• Involuntary rhythmic and oscillatory movements of body part due to alternating contraction of opposing muscle groups not resulting from other disease or medication
— Typically involves hands and forearms
— Can present as isolated tremor of head
— Not associated with abnormal posturing

Also called
• Senile tremor
• Benign essential tremor
• Familial tremor
• Kinetic tremor—occurs during movement
• Postural tremor—occurs when body part is held against gravity (e.g., arms outstretched)
• Action tremor
• Intention tremor—tremor that intensifies as it reaches a target, e.g., pointing to nose

ICD-9 code
• 333.1 Essential and other specified forms of tremor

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• Prevalence estimates range from 0.1% to 22%, with most common estimated prevalence about 4% in older adults.
• Mean age of onset 52 years
• 53% male, 47% female
• Mean age of onset 8.8 years in patients with childhood-onset essential tremor

• Unknown

• Tremor often of flexion/extension type
• Occurs during voluntary movements
• Impaired performance of motor tasks
• Tremor frequency usually 4-12 Hz
• Patients often embarrassed by change in handwriting or difficulties with eating soup or drinking from full glass or cup due to spillage
• May be exacerbated by stress (physical and/or emotional), caffeine, sleep deprivation
• May be suppressed by alcohol
• Hands and arms commonly affected
• May have tremor of head (75% of head tremors are “no-no” type), jaw, facial muscles, tongue, and/or voice
• Rare involvement of lower extremities
• Eliciting tremor on exam
— Postural tremor seen with outstretched arms
— Kinetic tremor brought on by writing or with finger to finger to nose as patient approaches final target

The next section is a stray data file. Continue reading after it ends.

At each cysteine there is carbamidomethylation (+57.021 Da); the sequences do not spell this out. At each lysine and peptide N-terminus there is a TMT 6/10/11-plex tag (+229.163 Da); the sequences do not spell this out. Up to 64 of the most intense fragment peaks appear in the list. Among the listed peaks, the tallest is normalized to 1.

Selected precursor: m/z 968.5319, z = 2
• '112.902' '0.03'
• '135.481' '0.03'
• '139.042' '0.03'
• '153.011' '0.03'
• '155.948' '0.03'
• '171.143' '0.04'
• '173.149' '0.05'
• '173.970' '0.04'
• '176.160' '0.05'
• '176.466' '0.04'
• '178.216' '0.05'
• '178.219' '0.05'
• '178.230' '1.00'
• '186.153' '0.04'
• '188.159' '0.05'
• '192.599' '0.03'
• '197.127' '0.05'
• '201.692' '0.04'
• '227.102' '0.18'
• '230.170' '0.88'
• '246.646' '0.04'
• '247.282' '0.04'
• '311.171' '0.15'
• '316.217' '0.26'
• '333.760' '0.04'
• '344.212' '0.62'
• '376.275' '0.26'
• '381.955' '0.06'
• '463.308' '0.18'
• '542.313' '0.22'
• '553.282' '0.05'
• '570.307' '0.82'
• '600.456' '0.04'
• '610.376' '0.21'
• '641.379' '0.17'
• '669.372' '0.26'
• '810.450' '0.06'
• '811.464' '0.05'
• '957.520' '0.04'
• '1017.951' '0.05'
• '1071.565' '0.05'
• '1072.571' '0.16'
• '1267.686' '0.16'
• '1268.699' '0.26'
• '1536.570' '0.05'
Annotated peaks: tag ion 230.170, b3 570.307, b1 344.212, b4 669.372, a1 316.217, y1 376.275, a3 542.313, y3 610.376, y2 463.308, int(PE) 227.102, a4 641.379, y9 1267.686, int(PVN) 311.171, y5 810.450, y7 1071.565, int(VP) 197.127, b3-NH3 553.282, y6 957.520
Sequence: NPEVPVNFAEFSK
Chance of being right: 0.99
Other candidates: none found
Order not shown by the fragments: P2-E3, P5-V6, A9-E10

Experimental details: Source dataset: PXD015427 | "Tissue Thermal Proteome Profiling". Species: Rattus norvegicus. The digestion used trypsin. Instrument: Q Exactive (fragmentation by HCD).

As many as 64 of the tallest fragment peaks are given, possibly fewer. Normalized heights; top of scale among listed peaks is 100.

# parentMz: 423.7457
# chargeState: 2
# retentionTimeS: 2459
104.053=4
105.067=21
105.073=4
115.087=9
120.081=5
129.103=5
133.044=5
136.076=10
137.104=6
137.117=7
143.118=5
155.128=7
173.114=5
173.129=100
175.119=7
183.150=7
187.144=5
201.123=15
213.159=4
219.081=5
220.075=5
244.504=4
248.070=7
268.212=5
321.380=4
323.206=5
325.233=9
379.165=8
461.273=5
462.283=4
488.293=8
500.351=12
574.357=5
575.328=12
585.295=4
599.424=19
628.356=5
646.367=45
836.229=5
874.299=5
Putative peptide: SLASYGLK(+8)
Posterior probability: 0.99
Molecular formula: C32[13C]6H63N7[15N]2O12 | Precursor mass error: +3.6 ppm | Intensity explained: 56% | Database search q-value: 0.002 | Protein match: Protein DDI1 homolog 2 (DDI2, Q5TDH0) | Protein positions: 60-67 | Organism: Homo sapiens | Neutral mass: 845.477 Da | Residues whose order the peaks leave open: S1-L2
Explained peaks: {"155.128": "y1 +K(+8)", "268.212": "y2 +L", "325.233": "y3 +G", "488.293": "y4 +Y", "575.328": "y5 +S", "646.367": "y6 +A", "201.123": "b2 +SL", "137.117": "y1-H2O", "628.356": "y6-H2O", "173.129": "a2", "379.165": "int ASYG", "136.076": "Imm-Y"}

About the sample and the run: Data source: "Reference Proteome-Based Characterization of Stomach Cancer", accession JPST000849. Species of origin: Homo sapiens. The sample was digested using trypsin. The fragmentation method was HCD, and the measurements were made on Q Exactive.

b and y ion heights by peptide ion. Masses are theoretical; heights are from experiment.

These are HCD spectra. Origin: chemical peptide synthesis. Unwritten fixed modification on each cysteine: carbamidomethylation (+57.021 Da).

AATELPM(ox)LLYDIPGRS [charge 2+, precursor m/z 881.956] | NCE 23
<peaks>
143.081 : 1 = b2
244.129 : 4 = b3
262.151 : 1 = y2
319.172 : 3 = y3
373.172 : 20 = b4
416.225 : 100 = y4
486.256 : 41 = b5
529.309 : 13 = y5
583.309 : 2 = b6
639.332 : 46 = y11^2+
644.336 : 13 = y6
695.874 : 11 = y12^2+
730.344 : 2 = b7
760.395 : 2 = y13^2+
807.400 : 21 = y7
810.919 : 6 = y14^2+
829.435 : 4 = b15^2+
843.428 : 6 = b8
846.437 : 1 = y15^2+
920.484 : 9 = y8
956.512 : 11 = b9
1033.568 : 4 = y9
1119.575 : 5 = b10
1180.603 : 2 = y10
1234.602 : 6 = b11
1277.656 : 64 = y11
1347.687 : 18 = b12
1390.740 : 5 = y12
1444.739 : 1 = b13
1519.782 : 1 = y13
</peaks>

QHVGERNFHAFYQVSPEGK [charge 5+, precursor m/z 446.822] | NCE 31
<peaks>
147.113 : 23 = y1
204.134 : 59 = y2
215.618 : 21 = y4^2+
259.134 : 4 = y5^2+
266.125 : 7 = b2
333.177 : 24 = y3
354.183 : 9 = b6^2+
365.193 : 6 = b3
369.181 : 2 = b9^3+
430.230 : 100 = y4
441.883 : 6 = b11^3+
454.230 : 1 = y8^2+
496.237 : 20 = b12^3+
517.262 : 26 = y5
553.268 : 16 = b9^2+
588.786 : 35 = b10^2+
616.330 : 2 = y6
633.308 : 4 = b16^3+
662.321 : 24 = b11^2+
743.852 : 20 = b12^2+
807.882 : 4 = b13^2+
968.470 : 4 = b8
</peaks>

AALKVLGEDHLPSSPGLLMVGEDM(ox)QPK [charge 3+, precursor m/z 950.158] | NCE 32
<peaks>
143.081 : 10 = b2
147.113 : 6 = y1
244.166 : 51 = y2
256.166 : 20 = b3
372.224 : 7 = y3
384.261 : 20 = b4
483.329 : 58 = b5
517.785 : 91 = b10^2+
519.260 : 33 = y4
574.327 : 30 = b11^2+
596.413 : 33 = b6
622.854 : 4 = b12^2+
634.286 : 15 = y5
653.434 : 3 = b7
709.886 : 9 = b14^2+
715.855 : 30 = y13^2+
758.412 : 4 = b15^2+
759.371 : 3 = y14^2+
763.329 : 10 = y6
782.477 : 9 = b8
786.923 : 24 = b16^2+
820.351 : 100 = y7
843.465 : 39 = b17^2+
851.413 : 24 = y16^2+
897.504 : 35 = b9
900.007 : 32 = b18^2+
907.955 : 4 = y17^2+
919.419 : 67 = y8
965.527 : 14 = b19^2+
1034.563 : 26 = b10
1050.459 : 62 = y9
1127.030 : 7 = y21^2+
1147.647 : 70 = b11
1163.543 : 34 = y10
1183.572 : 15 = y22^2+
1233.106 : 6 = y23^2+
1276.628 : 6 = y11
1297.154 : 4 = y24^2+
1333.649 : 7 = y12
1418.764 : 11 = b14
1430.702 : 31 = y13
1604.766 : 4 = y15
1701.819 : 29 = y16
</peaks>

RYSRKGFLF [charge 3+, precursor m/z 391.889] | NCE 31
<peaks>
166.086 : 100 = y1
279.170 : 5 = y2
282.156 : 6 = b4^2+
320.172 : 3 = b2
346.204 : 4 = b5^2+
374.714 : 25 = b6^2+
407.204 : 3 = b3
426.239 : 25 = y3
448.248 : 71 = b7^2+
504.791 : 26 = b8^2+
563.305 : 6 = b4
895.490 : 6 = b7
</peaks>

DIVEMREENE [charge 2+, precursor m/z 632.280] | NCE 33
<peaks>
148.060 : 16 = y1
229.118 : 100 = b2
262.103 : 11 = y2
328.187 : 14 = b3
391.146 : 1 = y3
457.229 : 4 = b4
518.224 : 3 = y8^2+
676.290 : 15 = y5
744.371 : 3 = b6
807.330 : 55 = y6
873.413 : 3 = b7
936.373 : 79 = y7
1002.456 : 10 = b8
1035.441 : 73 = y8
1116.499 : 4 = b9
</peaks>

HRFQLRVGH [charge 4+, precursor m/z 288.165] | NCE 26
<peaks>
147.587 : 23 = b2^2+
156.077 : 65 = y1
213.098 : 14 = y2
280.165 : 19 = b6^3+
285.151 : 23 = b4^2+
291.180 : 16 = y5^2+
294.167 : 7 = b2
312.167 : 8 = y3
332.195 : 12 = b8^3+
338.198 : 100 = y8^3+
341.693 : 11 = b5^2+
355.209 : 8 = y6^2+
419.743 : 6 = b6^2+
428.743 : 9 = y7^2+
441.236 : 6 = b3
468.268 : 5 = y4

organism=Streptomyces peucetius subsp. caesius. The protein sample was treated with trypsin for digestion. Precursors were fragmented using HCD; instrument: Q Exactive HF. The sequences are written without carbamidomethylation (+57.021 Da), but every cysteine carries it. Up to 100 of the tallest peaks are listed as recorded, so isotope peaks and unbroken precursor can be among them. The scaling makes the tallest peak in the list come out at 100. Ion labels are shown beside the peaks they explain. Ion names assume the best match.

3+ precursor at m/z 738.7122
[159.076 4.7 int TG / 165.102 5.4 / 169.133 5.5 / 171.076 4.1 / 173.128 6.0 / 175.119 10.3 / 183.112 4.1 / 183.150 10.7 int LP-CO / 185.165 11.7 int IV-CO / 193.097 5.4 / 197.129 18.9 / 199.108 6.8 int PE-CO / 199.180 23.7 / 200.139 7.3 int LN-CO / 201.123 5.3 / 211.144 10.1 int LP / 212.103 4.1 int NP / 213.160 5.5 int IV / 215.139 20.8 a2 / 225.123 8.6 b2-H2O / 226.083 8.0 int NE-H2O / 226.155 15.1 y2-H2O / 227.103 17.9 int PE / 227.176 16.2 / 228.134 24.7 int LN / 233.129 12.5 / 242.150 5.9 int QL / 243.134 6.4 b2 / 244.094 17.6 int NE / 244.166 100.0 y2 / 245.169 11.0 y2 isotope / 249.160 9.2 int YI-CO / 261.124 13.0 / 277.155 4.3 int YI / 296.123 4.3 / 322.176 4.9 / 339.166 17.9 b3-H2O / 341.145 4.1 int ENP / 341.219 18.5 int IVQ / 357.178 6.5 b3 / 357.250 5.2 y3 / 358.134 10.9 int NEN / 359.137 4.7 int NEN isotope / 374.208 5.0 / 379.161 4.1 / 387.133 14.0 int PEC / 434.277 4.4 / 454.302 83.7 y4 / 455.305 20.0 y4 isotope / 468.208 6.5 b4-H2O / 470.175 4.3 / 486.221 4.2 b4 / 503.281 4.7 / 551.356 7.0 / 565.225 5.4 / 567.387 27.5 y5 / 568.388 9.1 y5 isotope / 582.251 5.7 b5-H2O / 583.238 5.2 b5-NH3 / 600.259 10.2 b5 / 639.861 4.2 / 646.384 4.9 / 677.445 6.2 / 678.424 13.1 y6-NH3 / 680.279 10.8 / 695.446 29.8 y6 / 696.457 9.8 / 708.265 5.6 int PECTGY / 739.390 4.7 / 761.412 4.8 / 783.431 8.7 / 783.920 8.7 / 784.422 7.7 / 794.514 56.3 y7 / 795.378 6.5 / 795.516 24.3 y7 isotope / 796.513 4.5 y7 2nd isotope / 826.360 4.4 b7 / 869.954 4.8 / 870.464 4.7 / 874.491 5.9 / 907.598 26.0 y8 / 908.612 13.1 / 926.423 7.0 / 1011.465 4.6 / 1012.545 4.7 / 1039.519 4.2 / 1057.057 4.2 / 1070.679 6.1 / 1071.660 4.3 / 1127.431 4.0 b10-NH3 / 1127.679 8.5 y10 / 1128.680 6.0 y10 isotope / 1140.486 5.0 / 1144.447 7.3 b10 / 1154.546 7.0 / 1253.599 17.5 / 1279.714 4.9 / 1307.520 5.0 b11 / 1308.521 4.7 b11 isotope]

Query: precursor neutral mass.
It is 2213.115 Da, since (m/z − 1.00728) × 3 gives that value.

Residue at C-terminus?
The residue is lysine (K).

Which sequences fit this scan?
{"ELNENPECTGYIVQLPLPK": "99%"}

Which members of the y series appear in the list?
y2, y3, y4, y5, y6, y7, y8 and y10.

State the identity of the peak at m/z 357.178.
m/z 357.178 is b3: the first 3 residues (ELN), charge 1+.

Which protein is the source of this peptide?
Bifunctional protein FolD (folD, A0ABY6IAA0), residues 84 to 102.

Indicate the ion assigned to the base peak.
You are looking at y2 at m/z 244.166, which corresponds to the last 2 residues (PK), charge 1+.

• Look for resting tremor, bradykinesia, rigidity (features of Parkinson’s disease rather than essential tremor).

• Clinical diagnosis based on history and physical exam
• Most common tremor disorder but often misdiagnosed
• Rule out
— Enhanced physiologic tremor
— Spasmodic torticollis
— Hyperthyroidism
— Parkinson’s disease
— Psychogenic tremor (likely disappears with distraction)
— Dystonia
— Wilson’s disease
— Medication-induced tremor
• Testing
— Thyroid function (thyroid-stimulating hormone) for hyperthyroidism
— Rule out Wilson’s disease (ceruloplasmin, serum copper, liver function tests) in patients <40 years old.

• Once termed “benign” but can lead to disability
• Tremor amplitude increases, but frequency decreases with age.

• First-line medication therapies—start at low dose and increase slowly
— Propranolol (Inderal) 60-800 mg/day or sustained-release propranolol (Inderal LA) 80-320 mg/day may improve clinical scores and self-reported severity.
— Primidone (Mysoline)
♦ 50-1,000 mg/day appears effective for hand tremor in small trials.
♦ Primidone 250 mg/day appears as effective as and better tolerated than primidone 750 mg/day.
♦ Primidone may be more effective than propranolol for kinetic and intention tremors.
• Other medications to consider
— Limited evidence on other available beta blockers
— Topiramate (Topamax) (up to 400 mg/day) associated with modest improvement in essential tremor
— Gabapentin (Neurontin) may improve essential tremor, but evidence limited and inconsistent
— Olanzapine (Zyprexa) 20 mg daily may improve tremor more than propranolol.
• Botulinum toxin type A (Botox) injections may improve postural but not kinetic tremors; high rate of hand weakness
• Surgical therapies considered possibly effective
— Chronic thalamic deep brain stimulation for hand tremor (FDA-approved)
— Thalamotomy (creating a lesion in ventral intermediate nucleus of thalamus)
— Thalamic stimulation appears to be as effective as thalamotomy, with fewer adverse effects.
— Bilateral thalamic deep brain stimulation may be more effective than unilateral deep brain stimulation in controlling bilateral limb and midline tremors.
• Patients often self-medicate with alcohol.

For references, see

Dr. Brown is a neurologist and deputy editor for DynaMed (, a database of comprehensive updated summaries covering nearly 3,000 clinical topics. Dr. Pham is a Master Teacher Fellow, Tufts University Family Medicine Residency, Cambridge Health Alliance’s Malden Family Medicine Center, Malden, Mass., and a peer reviewer for DynaMed.

This article originally appeared on Cancer Therapy Advisor